Bridging The Gap Between Conservation And Animal Welfare
The science of wildlife protection has long been divided into two main areas of focus: conservation and animal welfare sciences. Conservationists worldwide strive to protect the continuation and sustainability of overall natural processes, populations, and ecological systems. Meanwhile, animal welfare scientists put emphasis on ensuring high quality of life for all individuals. Researchers are quick to highlight a key difference: conservation often attaches special value to specific species that are crucial for biodiversity, whereas animal welfare scientists address the needs of all sentient animals. The definition of ‘subjects-of-a-life,’ introduced by philosopher Tom Regan back in 1983, is a cornerstone rationale in the efforts of animal welfare advocates: it proposes that no sentient animals should be treated as resources or harmed to achieve other goals.
It is clear that both conservationist and animal welfare initiatives are important human responsibilities. However, it is less known how people perceive and rate human activities that harm wildlife when both issues are represented. The researchers here set out to compare and explore how members of the public rate the level of harm to wildlife caused by different human activities.
An online purposive survey of 339 Canadians was designed to study the differences across groups that varied by gender, residency, wildlife engagement level, and value orientation (conservation-oriented or animal welfare-oriented). The main research question asked participants to rate the level of perceived harm to wildlife caused by 12 pre-defined human activities. The scientists intentionally did not define ‘harm’ to leave the interpretation up to the respondents. As recruitment of participants was not random and therefore not an accurate representation of the population, researchers only used the survey to compare the opinions of the members of each group.
The four human activities that destroy or alter habitat (i.e. urban development, pollution, resource development, and agriculture) were consistently rated as most harmful to wildlife and were ranked in the same order across all participant groups. Meanwhile, activities that cause direct and intentional harm (i.e. poaching, pest control, pet trade, and sport hunting) generally received moderate harm scores, whereas unintentional harms (i.e. road/railroad kill, window strikes, cat predation, and relocation) were scored slightly lower.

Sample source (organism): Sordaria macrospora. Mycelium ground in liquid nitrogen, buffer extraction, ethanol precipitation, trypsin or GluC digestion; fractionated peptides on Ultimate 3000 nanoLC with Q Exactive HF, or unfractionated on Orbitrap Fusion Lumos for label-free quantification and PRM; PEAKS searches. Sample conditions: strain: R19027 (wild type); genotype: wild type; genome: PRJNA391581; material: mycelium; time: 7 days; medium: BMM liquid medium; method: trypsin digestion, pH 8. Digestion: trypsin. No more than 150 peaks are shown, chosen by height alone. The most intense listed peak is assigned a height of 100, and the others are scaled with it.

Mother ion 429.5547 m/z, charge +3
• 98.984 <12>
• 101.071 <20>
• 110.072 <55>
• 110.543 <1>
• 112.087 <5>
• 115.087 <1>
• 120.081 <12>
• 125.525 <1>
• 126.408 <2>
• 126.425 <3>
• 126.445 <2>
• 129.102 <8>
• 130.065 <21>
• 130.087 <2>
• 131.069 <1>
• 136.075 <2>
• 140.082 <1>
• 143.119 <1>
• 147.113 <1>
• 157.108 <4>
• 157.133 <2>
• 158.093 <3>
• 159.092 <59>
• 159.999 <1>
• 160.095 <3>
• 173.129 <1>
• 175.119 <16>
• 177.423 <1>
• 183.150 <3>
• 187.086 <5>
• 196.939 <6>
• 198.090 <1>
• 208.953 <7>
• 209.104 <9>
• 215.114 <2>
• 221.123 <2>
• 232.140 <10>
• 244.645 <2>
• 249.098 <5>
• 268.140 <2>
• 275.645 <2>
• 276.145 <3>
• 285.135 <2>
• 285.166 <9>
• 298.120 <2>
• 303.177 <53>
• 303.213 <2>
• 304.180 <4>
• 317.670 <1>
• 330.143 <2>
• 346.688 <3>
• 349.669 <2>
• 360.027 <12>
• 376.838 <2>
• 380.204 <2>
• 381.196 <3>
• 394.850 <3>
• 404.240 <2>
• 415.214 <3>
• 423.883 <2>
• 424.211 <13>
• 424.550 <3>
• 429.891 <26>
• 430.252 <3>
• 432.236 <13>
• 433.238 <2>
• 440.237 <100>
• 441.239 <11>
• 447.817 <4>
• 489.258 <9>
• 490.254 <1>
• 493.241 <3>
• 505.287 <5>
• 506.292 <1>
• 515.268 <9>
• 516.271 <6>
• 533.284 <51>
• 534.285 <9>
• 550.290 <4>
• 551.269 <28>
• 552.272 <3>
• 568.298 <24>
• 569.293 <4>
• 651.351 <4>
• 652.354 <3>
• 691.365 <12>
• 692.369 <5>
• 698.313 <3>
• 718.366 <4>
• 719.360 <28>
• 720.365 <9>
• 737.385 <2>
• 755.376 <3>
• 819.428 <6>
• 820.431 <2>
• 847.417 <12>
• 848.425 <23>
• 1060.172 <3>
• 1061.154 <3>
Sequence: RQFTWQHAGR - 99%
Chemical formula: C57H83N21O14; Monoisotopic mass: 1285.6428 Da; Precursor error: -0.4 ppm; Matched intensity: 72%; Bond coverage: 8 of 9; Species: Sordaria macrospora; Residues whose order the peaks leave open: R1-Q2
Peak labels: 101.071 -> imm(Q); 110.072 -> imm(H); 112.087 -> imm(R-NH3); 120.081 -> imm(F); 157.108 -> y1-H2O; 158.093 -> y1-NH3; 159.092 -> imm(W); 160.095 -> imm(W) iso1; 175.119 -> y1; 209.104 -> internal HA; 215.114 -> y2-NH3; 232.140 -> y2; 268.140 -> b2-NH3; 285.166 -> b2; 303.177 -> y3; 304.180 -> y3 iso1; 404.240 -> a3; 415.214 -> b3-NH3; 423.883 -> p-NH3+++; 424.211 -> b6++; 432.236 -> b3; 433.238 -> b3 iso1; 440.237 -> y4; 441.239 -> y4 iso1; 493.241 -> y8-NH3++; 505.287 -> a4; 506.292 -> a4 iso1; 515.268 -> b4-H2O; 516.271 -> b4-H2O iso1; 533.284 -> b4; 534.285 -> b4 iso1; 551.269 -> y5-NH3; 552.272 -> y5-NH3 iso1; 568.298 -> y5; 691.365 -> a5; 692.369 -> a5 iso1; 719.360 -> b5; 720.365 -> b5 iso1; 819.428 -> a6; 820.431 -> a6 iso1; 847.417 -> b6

Compared to men, women consistently rated the activities as more harmful, with the largest difference seen in sport hunting: women rated this activity 1.5 times more harmful. Urban residents rated most activities as slightly more harmful than did rural residents, with the exception of cat predation and road/railroad kill, which showed an opposite trend. Individuals with low wildlife engagement rated all activities as more harmful to wildlife compared to those with high engagement levels, with the exception of cat predation—the latter group deemed this activity more harmful. Harm scores of welfare-oriented participants were consistently higher than those of conservation-oriented participants, with the largest differences seen in poaching, pet trade, and sport hunting. Interestingly, conservation-oriented participants rated road/rail kill as being as harmful as agriculture.
All groups rated road/railroad kill as more harmful than sport hunting, in line with the expert conclusions from 1998, when it was established that roads and vehicles had eclipsed hunting as the leading direct human cause of death to wild vertebrates in North America.
However, the results here indicate that the two contrasting groups (conservation- and welfare-oriented) were in almost complete agreement regarding the impact of the various activities, ranking the 12 activities in almost the identical order and identifying the same four activities (urban development, pollution, resource development, and agriculture) as most harmful to wildlife. The fact that both conservation-oriented and welfare-oriented groups ranked these types of harms highest suggests potential for agreement that may be missed when the groups disagree on specific issues or management actions.
In this study, indirect and unintentional harms to animals resulting from habitat alteration and pollution were scored as most harmful by all groups. Direct harms may have received only moderate harm scores because they’re generally open to control and management. In response, researchers urge wildlife managers to consult broadly to ensure that specific policy decisions are aligned with diverse and widely held public values.
Animal advocates worldwide can benefit from this study; despite confirming some significant differences amongst conservation- and welfare-orientated people, the study also clearly showed that the two groups agree on many issues. To that end, collaboration between the groups should continue to be actively encouraged.